August 28, 2021 5 min read 0 Comments
Here we will walk you through how to prune and trellis to get the most from your plants. Each of the articles in this series has an accompanying video to let you see the process in action. With Nick from Bootstrap Farmer we start off this four part series by walking you through how to identify and prune the parts of indeterminate tomato plants.
Before Nick came on at Bootstrap he had a successful business growing tomatoes year-round in a 30 by 36 heated greenhouse using a dutch bucket system. He also grew seasonal tomatoes in an unheated 30 by 96 foot hoop house, both bush varieties and indeterminate, as well as specialty tomatoes in outdoor raised beds. In these articles we distill down his years of experience to help you increase your production and maximize your growing space.
Why does Nick cut off so much? To those not used to pruning, the amount of foliage that he removes may seem aggressive. Keep in mind that tomatoes are resilient plants. When you remove excess leaves, spent clusters and redundant suckers you are teaching the plant. Pruning tells the vine where you want the energy focused. The techniques we describe here can also be used on outdoor plants. Trellised plants in direct sun will want a little more foliage left on to help protect fruit from sun scald.
Crown - The top section of the plant. This is the area where you will select one strong sucker to continue the vertical growth of the plant. Flowering will start in this section.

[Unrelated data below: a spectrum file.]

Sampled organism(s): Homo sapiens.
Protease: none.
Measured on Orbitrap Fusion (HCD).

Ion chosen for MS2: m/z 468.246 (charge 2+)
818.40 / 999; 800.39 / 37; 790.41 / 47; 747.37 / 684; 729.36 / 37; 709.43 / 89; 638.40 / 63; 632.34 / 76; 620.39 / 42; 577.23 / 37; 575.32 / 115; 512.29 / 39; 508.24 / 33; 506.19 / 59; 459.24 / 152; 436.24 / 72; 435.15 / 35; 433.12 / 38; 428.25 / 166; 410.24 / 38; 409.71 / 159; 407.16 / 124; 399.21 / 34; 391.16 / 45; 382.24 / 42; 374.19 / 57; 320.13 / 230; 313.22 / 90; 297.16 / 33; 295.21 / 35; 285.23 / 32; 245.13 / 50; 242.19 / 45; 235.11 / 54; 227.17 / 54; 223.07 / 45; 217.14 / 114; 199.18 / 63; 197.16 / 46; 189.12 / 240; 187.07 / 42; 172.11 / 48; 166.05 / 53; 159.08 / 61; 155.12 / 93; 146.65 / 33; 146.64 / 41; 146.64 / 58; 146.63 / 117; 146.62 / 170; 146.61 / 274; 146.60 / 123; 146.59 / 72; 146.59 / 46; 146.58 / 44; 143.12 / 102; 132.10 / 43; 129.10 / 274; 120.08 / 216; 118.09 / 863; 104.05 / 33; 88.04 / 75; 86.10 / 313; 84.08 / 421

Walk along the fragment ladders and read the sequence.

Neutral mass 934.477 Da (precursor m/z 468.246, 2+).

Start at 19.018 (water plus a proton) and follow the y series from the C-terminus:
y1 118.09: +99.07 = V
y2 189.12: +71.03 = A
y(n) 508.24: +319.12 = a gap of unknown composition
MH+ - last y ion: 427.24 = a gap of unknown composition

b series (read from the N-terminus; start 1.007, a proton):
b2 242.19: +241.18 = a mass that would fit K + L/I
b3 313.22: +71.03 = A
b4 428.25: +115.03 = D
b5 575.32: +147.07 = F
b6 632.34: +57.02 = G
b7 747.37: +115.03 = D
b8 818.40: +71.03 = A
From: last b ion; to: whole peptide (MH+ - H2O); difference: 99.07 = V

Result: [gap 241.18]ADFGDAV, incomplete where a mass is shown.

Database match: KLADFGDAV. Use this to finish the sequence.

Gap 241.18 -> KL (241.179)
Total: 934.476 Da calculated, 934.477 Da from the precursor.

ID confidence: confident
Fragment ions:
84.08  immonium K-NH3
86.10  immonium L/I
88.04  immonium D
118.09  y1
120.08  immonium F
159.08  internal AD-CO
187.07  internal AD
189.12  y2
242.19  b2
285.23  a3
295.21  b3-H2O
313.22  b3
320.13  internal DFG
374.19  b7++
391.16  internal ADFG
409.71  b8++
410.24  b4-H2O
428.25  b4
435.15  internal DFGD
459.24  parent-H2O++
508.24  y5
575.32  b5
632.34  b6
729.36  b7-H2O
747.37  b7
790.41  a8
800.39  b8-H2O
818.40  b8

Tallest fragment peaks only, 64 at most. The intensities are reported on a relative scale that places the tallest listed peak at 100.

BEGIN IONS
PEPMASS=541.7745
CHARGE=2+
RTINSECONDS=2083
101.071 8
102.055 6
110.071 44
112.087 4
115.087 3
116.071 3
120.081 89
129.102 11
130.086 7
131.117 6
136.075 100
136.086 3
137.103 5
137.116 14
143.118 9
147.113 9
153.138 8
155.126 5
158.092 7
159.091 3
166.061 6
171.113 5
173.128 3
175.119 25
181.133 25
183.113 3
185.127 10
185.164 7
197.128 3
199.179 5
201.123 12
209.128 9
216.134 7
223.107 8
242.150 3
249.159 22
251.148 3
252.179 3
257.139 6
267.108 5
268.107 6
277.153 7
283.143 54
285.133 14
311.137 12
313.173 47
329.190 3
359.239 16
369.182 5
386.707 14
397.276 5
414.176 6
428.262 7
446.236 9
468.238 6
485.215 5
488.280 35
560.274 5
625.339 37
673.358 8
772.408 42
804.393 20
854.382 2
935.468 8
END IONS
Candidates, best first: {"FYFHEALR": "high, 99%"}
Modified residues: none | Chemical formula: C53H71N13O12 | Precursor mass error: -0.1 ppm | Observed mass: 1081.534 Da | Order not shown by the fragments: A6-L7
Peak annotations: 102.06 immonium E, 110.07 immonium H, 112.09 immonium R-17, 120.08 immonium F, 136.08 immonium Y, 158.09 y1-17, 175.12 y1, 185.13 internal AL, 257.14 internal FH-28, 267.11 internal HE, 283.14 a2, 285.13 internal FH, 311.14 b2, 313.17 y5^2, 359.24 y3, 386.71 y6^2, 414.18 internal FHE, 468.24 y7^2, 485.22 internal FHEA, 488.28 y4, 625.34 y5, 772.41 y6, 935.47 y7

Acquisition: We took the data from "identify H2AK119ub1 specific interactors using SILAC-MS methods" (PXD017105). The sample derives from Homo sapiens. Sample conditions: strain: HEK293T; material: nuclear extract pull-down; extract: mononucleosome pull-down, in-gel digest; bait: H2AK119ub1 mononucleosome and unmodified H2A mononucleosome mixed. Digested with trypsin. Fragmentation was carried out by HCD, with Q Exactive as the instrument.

Main Stem - This is the central stalk of the plant. Often referred to as the leader. A single leader plant is developed when the grower chooses one sucker to continue growing and removes all others.
Shoulder or Axil - Any junction of leaf and stem.
Sucker - An immature branch that grows out between the main stem and a shoulder.
Leaf - Tomatoes have compound leaves made up of leaflets which are distributed along the leaf rachis (central leaf stem).
Flower Cluster - Also known as an inflorescence, these are composed of a central branch with multiple smaller branches terminating in individual flowers. The number and arrangement of flowers in a cluster is dependent on many factors including variety and growing conditions.
Fruiting Cluster - A flower cluster that has been fertilized and is developing into ripe fruits.
From top to bottom, each section of the trellised tomato plant has its job. Each of the four distinct zones will look dramatically different. This is because each section of the plant has a different job to do.
In the top section you will be teaching each of your plants to focus on a main stem and allow a single sucker to continue vertical growth. Below this crown point additional suckers will be removed to discourage branching
Directly below the crown. This is where the majority of photosynthesis will take place. Additionally flower clusters will begin to set fruit and should be pruned to 4-7 fruits per cluster depending on the type. Cherry varieties can hold up to 7, larger fruits should be thinned to prevent too much weight on the fruiting branch.